3. We are capable.
“SOMETIMES IT’S FRUSTRATING TO BE THE ONLY BLACK PERSON IN AN ALL-WHITE ENVIRONMENT. WHEN I PLAY AT AUDITIONS AND GET A HIGH SEATING IN GROUPS THAT I PLAY IN, I CAN SEE THE PUZZLED FACES FROM STUDENTS AND PARENTS. I THINK TO MYSELF “WHY ARE THESE PEOPLE LOOKING AT ME SO MUCH?”. THEN I LOOK DOWN AT MY HANDS AND MY MELANIN REMINDS ME. I’M UNDERESTIMATED A LOT. I REMEMBER ONE GIRL TELLING ME “I’VE NEVER MET A GOOD BLACK VIOLIN PLAYER!” IT HURTS TO KNOW THAT PEOPLE FOCUS ON YOUR SKIN RATHER THAN YOUR SKILLS, BUT I NEVER ACT LIKE I’M OFFENDED. I DON’T NEED TO. I JUST LET MY RESULTS DO THE TALKING.” – BLACK WOMAN
“IT WAS MY FRESHMEN YEAR OF HIGH SCHOOL, AND AS A LITTLE BLACK GIRL COMING FROM A PREDOMINANTLY BLACK SCHOOL LOCATED IN WHAT PEOPLE CONSIDER THE “HOOD” OF CHICAGO, I DIDN’T GO INTO MY HIGHSCHOOL WITH THE BEST EDUCATION. I RECALL BEING IN MY FIRST PERIOD CLASS OF WORLD STUDIES AND MY TEACHER ASSIGNED US TO WORK IN GROUPS. MY GROUP CONSISTED OF ME AND TWO WHITE GIRLS AND ONE WHITE BOY. I DON’T REMEMBER THE EXACT TOPIC THAT WE WERE TALKING ABOUT, BUT I DO REMEMBER PRODUCING, WHAT I THOUGHT, WAS A GOOD IDEA AND I SHARED IT WITH THE GROUP. DURING CLASS, THEY ALL PRETENDED I HAD A GREAT IDEA AND WE ALL CONTRIBUTED TO MY IDEA ON A GOOGLE DOC TO TURN IN TO OUR TEACHER. IT WASN’T UNTIL I GOT OUR GRADE BACK, A 73℅, ON OUR PROJECT THAT I REALIZED THAT THEY HAD CHANGED EVERYTHING WE DID IN CLASS WITHOUT MY INPUT. INITIALLY SEEING THIS SCORE WASN’T WHAT BROKE MY HEART, IT WAS THE FACT THAT THEY CHANGED ALL MY HARD WORK WITHOUT NOTIFYING ME OF DOING SO. IN MY MIND, THEY THOUGHT THE LITTLE BLACK GIRL FROM THE “HOOD” DIDN’T KNOW WHAT SHE WAS TALKING ABOUT AND THAT REALLY HURT ME. IT ACTUALLY MADE ME FEEL INFERIOR TO THEM BECAUSE IT PUT ME IN THE MINDSET THAT I WASN’T SMART ENOUGH TO COMPETE WITH THEM AND I DIDN’T BELONG AT THE SCHOOL. AFTER I SPOKE TO MY PARENTS, THEY INSTILLED IN ME THAT I’M IN THAT SCHOOL FOR A REASON, AND TO NOT LET ANYONE STEER ME AWAY FROM MY PURPOSE. I THEN GAINED THE CONFIDENCE TO CONFRONT THEM AND ALSO GO SPEAK TO THE TEACHER ABOUT MY GRADE. DURING THE CONFERENCE, I EXPLAINED TO THE TEACHER MY INITIAL IDEA AND HE AGREED WITH ME. HE TOLD ME MY IDEA WAS PERFECT AND IT FIT THE THEME PERFECTLY. HONESTLY, MY SATISFACTION CAME NOT FROM THE TEACHER’S WORDS, BUT FROM MY GROUP MEMBERS STUMBLING OVER THEIRS TO EXPLAIN WHY THEY CHANGED OUR INITIAL WORK. WATCHING THEM STRUGGLE WITH THEIR WORDS GAVE ME A SENSE OF SATISFACTION BECAUSE IT SHOWED HOW AS A BLACK GIRL COMING FROM THE WEST AND SOUTH SIDE OF CHICAGO, I WAS CAPABLE OF KEEPING UP WITH THE WHITE CHILDREN WHO HAD ONCE HAD AN ADVANTAGE OVER ME.” – BLACK WOMAN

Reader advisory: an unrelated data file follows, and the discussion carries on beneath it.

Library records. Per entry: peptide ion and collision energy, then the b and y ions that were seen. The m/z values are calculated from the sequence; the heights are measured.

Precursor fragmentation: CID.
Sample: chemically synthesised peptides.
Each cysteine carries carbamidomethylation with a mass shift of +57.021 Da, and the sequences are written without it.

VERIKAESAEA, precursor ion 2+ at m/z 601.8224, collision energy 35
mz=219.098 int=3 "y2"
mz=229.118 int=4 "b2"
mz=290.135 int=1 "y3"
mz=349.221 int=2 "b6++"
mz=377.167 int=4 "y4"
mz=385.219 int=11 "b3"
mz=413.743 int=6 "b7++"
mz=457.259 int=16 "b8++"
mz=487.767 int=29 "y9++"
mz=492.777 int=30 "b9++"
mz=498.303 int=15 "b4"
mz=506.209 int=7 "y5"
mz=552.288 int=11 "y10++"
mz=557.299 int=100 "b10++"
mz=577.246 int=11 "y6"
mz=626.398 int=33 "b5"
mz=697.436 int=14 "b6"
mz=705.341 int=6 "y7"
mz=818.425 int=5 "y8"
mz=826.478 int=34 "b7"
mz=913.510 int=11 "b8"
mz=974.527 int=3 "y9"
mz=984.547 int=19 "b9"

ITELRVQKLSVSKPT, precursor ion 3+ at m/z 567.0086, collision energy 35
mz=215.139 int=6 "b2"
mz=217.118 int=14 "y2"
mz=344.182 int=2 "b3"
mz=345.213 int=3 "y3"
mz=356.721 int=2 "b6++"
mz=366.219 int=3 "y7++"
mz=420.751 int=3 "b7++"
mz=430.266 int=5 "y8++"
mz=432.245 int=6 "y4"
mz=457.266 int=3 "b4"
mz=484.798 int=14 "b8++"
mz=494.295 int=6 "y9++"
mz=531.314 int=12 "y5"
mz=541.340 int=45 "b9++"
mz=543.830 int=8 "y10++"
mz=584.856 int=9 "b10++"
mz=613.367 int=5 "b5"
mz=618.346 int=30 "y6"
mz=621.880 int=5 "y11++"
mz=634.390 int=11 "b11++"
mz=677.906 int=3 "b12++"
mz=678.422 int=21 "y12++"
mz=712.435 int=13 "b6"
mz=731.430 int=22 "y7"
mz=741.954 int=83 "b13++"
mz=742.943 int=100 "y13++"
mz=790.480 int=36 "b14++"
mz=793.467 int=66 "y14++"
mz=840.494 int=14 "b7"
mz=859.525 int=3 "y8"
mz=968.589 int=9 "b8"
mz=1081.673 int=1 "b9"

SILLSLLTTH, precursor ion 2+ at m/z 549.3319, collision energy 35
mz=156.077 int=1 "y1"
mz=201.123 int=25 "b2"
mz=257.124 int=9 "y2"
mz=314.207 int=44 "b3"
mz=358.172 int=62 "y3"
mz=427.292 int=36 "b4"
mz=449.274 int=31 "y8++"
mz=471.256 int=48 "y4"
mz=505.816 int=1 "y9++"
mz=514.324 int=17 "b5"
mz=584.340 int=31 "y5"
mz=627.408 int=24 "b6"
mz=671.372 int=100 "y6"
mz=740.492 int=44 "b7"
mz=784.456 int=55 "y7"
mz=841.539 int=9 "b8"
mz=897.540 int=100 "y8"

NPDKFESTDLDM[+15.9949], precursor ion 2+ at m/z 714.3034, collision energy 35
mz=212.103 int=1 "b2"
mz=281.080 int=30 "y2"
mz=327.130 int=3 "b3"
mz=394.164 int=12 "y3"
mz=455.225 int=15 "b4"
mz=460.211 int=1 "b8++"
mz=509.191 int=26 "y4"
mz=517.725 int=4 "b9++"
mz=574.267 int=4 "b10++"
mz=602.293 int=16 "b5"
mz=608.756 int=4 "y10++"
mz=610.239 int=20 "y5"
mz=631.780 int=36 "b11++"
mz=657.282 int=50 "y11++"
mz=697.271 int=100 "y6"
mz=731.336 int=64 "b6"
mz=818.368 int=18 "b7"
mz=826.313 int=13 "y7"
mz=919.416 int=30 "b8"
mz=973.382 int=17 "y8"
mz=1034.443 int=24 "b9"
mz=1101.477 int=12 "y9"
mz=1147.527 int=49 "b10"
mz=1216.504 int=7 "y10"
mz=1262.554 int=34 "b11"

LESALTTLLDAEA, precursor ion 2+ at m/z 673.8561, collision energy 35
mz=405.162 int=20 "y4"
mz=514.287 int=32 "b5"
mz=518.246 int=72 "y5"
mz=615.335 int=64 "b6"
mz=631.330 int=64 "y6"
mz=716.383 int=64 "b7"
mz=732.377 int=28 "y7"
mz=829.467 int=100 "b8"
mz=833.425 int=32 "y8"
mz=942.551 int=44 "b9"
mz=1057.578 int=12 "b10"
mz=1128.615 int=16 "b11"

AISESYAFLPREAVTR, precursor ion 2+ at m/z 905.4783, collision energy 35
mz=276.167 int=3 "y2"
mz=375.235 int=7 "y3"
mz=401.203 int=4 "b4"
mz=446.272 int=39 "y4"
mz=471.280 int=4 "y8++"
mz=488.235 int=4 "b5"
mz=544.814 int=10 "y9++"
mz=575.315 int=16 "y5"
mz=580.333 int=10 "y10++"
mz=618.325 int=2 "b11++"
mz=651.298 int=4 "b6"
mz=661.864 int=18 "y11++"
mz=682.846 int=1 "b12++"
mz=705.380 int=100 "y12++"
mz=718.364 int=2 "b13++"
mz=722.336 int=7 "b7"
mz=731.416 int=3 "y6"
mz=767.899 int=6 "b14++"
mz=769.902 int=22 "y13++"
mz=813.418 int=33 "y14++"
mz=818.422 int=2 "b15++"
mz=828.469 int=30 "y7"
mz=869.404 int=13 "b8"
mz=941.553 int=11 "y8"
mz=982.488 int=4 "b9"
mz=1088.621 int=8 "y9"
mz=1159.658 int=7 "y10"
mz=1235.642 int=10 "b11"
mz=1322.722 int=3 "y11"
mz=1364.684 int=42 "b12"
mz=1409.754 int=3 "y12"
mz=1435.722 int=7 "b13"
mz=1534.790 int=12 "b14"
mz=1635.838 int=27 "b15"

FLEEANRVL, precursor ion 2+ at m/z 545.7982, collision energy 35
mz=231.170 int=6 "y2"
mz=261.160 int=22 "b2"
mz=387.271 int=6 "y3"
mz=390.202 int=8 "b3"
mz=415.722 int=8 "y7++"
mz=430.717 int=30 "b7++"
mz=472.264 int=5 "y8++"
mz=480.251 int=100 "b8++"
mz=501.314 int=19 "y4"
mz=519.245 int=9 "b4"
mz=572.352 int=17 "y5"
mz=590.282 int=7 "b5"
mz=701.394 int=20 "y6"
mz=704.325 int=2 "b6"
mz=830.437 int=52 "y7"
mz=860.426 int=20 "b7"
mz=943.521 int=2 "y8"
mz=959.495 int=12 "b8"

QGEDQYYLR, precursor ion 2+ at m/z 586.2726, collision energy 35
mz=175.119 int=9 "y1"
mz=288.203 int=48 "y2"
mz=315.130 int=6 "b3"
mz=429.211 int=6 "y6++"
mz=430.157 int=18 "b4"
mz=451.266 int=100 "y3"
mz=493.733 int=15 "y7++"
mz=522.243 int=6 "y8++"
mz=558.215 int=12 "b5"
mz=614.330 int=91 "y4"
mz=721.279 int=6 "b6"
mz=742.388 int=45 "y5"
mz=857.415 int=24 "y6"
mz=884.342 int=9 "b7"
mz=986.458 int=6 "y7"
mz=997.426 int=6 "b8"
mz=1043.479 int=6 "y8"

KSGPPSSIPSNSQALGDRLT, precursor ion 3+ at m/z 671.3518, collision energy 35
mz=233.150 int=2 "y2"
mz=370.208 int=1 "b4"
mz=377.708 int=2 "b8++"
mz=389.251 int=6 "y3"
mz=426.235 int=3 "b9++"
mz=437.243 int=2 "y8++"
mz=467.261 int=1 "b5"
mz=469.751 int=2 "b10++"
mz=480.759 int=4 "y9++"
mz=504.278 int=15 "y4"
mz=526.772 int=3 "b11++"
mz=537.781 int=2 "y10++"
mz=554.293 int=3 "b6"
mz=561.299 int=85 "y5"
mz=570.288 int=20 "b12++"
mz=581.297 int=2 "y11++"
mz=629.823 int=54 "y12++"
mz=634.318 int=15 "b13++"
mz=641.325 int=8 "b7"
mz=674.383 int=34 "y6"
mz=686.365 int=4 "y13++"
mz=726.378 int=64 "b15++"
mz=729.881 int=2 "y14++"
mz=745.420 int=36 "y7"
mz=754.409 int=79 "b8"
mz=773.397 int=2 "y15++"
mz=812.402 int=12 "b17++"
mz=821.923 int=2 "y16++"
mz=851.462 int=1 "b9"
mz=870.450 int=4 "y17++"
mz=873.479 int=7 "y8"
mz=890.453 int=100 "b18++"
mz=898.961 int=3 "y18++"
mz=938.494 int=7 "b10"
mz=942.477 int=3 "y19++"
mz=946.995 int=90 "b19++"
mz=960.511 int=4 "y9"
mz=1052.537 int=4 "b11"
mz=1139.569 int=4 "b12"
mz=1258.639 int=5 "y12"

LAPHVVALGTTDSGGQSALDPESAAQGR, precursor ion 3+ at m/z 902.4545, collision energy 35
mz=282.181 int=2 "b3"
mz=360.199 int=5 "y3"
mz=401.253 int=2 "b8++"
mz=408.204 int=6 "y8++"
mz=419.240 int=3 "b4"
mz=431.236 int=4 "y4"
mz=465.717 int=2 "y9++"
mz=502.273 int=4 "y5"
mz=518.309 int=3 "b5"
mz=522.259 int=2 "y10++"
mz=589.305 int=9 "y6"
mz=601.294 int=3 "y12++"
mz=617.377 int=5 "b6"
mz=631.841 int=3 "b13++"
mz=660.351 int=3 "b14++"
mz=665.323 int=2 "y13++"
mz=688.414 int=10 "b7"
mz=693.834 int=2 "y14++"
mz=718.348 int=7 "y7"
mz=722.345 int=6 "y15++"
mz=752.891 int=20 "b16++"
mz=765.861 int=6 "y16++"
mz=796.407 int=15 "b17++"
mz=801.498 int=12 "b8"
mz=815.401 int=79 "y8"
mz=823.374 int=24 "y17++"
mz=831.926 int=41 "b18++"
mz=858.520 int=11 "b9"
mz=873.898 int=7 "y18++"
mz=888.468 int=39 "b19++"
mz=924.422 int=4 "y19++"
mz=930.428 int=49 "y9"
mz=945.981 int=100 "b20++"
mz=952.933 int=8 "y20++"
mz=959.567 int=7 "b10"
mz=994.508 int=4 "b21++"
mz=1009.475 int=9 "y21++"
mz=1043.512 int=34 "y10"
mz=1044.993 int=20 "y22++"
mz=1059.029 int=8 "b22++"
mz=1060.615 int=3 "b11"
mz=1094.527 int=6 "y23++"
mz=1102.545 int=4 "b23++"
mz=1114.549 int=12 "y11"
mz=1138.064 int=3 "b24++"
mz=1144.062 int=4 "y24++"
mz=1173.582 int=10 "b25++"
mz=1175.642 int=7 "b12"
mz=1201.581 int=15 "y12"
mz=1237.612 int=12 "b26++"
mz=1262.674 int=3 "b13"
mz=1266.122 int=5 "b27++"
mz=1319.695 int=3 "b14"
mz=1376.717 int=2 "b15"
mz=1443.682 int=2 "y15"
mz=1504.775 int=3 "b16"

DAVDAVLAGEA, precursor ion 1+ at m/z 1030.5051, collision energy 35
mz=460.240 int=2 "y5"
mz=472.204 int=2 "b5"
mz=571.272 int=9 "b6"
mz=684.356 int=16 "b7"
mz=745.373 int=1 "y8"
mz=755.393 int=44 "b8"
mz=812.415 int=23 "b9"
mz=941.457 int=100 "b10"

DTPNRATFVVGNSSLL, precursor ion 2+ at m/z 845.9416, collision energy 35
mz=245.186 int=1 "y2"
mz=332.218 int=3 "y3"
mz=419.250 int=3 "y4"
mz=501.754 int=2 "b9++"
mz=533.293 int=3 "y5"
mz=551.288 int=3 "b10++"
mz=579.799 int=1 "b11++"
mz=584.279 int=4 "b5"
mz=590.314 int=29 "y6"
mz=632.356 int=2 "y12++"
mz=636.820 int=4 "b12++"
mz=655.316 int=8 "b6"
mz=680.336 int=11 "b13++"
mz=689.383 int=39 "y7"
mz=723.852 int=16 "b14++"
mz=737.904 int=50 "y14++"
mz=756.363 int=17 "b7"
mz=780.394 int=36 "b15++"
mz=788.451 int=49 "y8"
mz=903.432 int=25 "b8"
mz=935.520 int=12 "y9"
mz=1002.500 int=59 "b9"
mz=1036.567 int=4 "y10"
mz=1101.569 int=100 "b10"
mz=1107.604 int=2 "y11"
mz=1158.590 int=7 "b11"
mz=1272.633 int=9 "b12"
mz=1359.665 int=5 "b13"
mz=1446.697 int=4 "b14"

“SO MY MATH CLASS LAST YEAR WAS MOSTLY WHITE MALES, AND IT WAS REALLY HARD TO CONTRIBUTE AND PARTICIPATE. BEFORE I COULD EVEN START TALKING, THERE WAS ALWAYS THIS SENSE THAT I WAS GOING TO BE WRONG ANYWAY. THAT COMBINED WITH THE FACT THAT I WAS THE ONLY WOC AT MY TABLE STRESSED ME OUT. IT MADE IT HARDER TO ASK FOR HELP WHEN I NEEDED IT.” – BLACK WOMANI’ve been told I’m pretty or smart “for a black girl” too many times to count. There are so many preconceived notions that come with being a WOC. White people become surprised when we accomplish things that are out of the ordinary in terms of what society expects us to accomplish. Our expectations are always set low, and it’s offensive. Don’t put us on a lower level. Don’t be astonished when we excel. Don’t ask how we were able to obtain certain resources. Instead, treat us as viable opponents and peers. We might not be systemically privileged, but we can do what you can and more.
4. Speaking for us isn’t helping us.